Why we should care about sound propagation in VR

OK, everyone has understood that adding sounds to a silent virtual environment could massively enhance the immersive experience. Now it is time to improve the way we use sounds in this context.

But how?

Sound propagation in VR

One could choose to add more sounds, trying to precisely recreate the auditory landscape. Another will spend a lot of energy to get the “perfect sound”. All of this will probably help the experience but despite all your efforts it won’t be enough if you forget a golden rule of Virtual Reality:

Immersion is not about realism, it is all about interaction.

Low-resolution images with good interactions will be more effective than a photorealistic environment where all objects are stuck. This is one of the most important rule that I have learned in my career.

There are many possible interactions with sounds.

Some are obvious, like the sounds resulting from direct interactions with objects (shooting a firearm, opening a door). Some are less obvious, subtler. Among them, the outcome of interactions between objects and virtual environment is a key element to create an immersive presence. We can’t imagine a firearm shoot in a large hall without the corresponding echo. The way sounds propagate in the virtual environment depicts the space, the geometry of your surroundings. The room doesn’t have to be huge to generate such effects; even a closet has its own “sound signature”.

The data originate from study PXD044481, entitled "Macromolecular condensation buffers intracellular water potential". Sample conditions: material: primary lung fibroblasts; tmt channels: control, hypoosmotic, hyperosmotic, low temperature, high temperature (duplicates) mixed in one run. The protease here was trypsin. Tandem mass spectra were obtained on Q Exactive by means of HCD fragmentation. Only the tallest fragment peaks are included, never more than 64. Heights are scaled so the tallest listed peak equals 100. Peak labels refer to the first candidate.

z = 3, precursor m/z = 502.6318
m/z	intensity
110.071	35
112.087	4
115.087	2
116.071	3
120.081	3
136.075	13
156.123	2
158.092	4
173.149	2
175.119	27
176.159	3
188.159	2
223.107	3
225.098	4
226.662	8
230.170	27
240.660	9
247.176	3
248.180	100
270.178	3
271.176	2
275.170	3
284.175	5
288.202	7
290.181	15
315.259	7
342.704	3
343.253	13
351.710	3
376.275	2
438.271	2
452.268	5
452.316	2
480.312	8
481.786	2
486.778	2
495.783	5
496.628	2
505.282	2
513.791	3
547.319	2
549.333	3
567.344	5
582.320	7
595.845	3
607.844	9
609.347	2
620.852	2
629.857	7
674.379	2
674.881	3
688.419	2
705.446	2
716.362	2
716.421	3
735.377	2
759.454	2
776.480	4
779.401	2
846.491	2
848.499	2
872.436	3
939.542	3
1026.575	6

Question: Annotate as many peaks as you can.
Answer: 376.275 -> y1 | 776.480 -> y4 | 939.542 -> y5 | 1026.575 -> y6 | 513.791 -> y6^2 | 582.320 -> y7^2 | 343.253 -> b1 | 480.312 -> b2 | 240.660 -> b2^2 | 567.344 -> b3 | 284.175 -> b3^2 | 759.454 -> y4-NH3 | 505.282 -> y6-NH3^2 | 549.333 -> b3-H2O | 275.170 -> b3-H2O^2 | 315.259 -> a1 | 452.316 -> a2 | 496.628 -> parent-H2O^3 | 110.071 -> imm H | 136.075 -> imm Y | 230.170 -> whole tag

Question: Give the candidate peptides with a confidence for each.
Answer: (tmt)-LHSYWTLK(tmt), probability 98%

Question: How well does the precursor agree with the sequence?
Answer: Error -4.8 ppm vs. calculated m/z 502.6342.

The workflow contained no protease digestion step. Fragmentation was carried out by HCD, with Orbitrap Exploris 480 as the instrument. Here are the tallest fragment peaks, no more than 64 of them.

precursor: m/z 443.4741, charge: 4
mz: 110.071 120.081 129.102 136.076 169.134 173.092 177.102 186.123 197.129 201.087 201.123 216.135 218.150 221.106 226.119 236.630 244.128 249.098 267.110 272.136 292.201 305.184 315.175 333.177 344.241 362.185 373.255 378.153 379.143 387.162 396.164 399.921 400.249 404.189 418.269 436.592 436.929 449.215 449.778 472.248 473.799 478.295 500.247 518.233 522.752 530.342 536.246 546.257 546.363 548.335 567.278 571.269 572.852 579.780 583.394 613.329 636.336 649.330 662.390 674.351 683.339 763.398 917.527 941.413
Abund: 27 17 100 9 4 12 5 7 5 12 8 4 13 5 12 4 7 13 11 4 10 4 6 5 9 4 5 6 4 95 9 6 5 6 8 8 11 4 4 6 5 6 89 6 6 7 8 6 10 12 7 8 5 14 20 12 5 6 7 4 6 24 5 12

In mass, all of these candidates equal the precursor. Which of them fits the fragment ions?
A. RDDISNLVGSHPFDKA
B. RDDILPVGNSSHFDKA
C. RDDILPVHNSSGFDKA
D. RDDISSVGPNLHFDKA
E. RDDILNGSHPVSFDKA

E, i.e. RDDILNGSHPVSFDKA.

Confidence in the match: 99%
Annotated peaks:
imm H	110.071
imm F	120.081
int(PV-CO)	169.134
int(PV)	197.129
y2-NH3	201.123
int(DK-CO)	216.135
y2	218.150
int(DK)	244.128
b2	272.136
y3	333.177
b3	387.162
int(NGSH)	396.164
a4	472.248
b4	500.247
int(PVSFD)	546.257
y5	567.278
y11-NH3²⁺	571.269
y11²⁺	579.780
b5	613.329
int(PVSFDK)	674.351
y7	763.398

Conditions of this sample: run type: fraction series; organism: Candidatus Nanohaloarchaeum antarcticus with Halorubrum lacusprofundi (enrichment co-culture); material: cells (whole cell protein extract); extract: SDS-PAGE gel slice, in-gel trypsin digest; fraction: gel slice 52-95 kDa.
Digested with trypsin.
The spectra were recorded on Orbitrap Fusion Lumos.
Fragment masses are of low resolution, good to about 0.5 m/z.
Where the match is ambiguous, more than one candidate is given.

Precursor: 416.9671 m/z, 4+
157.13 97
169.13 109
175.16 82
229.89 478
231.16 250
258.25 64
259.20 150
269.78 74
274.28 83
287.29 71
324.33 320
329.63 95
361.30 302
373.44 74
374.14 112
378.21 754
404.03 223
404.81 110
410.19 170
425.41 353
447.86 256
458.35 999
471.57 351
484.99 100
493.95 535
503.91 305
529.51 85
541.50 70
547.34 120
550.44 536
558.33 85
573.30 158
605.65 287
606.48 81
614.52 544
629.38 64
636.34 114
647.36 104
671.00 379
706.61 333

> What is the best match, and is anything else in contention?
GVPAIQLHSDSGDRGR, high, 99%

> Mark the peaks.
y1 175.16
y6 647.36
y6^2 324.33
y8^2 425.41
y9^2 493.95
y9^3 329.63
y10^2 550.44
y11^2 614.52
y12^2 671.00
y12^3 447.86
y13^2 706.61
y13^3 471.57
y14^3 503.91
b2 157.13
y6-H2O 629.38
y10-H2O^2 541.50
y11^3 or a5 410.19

We use these auditory clues all the time, indoor and outdoor, to complement other information gathered from our eyes or our feet. Bringing this type of sound in your VR experience will contribute to the immersion by improving the correlation between what you see and what you hear. There is another benefit of simulating these acoustic phenomena: they also vary according to the sources and the listener positions, they help to situate yourself in the environment. Therefore, the purpose here is not realism for itself, but as a means of interaction with the environment. So, how could we achieve such a realism?

How to simulate sound propagation?

For each acoustic phenomenon described below, we will try to identify the following parameters: the information they convey the interactions they provide, how complex they are to simulate.